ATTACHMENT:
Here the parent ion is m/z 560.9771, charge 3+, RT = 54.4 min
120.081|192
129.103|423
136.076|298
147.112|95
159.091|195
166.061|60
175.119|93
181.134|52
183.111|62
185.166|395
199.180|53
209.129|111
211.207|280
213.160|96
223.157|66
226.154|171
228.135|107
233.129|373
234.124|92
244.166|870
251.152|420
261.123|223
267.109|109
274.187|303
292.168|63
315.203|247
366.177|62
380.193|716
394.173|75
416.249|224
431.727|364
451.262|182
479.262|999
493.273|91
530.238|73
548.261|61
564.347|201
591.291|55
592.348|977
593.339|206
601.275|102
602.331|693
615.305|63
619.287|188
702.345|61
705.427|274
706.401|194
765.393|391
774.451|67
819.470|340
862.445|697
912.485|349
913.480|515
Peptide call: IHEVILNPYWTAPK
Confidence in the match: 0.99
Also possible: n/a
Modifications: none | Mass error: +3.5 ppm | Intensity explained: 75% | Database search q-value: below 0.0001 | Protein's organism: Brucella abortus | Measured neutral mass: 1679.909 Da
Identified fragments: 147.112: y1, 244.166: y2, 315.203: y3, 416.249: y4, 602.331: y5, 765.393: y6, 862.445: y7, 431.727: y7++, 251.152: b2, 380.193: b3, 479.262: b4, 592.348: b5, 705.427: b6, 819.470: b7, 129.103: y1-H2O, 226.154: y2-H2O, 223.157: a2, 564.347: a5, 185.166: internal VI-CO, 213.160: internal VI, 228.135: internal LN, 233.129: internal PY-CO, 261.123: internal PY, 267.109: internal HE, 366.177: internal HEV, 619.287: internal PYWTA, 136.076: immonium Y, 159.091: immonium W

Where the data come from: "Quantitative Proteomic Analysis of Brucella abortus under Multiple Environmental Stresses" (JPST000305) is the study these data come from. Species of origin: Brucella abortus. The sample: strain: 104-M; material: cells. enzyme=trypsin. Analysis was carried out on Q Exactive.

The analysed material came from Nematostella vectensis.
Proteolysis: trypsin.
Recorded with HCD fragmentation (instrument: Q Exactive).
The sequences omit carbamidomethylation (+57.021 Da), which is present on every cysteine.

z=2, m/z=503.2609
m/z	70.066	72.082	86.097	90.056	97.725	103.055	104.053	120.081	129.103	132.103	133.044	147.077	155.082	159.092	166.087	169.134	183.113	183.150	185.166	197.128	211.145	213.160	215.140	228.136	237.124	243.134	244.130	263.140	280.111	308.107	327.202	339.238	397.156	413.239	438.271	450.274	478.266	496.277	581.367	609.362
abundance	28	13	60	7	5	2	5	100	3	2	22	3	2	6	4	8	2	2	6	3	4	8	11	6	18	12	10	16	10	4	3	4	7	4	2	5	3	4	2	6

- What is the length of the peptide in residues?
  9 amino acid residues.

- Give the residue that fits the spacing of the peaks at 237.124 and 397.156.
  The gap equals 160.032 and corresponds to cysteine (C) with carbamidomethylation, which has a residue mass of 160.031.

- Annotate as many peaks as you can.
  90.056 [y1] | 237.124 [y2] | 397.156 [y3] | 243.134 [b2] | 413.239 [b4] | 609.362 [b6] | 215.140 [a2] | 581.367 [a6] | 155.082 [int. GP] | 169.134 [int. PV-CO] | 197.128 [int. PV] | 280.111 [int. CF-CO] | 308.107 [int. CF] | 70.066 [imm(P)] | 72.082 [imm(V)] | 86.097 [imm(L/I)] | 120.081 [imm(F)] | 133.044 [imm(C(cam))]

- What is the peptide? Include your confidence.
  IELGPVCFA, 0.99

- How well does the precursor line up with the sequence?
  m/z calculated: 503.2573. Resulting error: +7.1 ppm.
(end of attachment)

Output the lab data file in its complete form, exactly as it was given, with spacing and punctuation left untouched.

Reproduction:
Here the parent ion is m/z 560.9771, charge 3+, RT = 54.4 min
120.081|192
129.103|423
136.076|298
147.112|95
159.091|195
166.061|60
175.119|93
181.134|52
183.111|62
185.166|395
199.180|53
209.129|111
211.207|280
213.160|96
223.157|66
226.154|171
228.135|107
233.129|373
234.124|92
244.166|870
251.152|420
261.123|223
267.109|109
274.187|303
292.168|63
315.203|247
366.177|62
380.193|716
394.173|75
416.249|224
431.727|364
451.262|182
479.262|999
493.273|91
530.238|73
548.261|61
564.347|201
591.291|55
592.348|977
593.339|206
601.275|102
602.331|693
615.305|63
619.287|188
702.345|61
705.427|274
706.401|194
765.393|391
774.451|67
819.470|340
862.445|697
912.485|349
913.480|515
Peptide call: IHEVILNPYWTAPK
Confidence in the match: 0.99
Also possible: n/a
Modifications: none | Mass error: +3.5 ppm | Intensity explained: 75% | Database search q-value: below 0.0001 | Protein's organism: Brucella abortus | Measured neutral mass: 1679.909 Da
Identified fragments: 147.112: y1, 244.166: y2, 315.203: y3, 416.249: y4, 602.331: y5, 765.393: y6, 862.445: y7, 431.727: y7++, 251.152: b2, 380.193: b3, 479.262: b4, 592.348: b5, 705.427: b6, 819.470: b7, 129.103: y1-H2O, 226.154: y2-H2O, 223.157: a2, 564.347: a5, 185.166: internal VI-CO, 213.160: internal VI, 228.135: internal LN, 233.129: internal PY-CO, 261.123: internal PY, 267.109: internal HE, 366.177: internal HEV, 619.287: internal PYWTA, 136.076: immonium Y, 159.091: immonium W

Where the data come from: "Quantitative Proteomic Analysis of Brucella abortus under Multiple Environmental Stresses" (JPST000305) is the study these data come from. Species of origin: Brucella abortus. The sample: strain: 104-M; material: cells. enzyme=trypsin. Analysis was carried out on Q Exactive.

The analysed material came from Nematostella vectensis.
Proteolysis: trypsin.
Recorded with HCD fragmentation (instrument: Q Exactive).
The sequences omit carbamidomethylation (+57.021 Da), which is present on every cysteine.

z=2, m/z=503.2609
m/z	70.066	72.082	86.097	90.056	97.725	103.055	104.053	120.081	129.103	132.103	133.044	147.077	155.082	159.092	166.087	169.134	183.113	183.150	185.166	197.128	211.145	213.160	215.140	228.136	237.124	243.134	244.130	263.140	280.111	308.107	327.202	339.238	397.156	413.239	438.271	450.274	478.266	496.277	581.367	609.362
abundance	28	13	60	7	5	2	5	100	3	2	22	3	2	6	4	8	2	2	6	3	4	8	11	6	18	12	10	16	10	4	3	4	7	4	2	5	3	4	2	6

- What is the length of the peptide in residues?
  9 amino acid residues.

- Give the residue that fits the spacing of the peaks at 237.124 and 397.156.
  The gap equals 160.032 and corresponds to cysteine (C) with carbamidomethylation, which has a residue mass of 160.031.

- Annotate as many peaks as you can.
  90.056 [y1] | 237.124 [y2] | 397.156 [y3] | 243.134 [b2] | 413.239 [b4] | 609.362 [b6] | 215.140 [a2] | 581.367 [a6] | 155.082 [int. GP] | 169.134 [int. PV-CO] | 197.128 [int. PV] | 280.111 [int. CF-CO] | 308.107 [int. CF] | 70.066 [imm(P)] | 72.082 [imm(V)] | 86.097 [imm(L/I)] | 120.081 [imm(F)] | 133.044 [imm(C(cam))]

- What is the peptide? Include your confidence.
  IELGPVCFA, 0.99

- How well does the precursor line up with the sequence?
  m/z calculated: 503.2573. Resulting error: +7.1 ppm.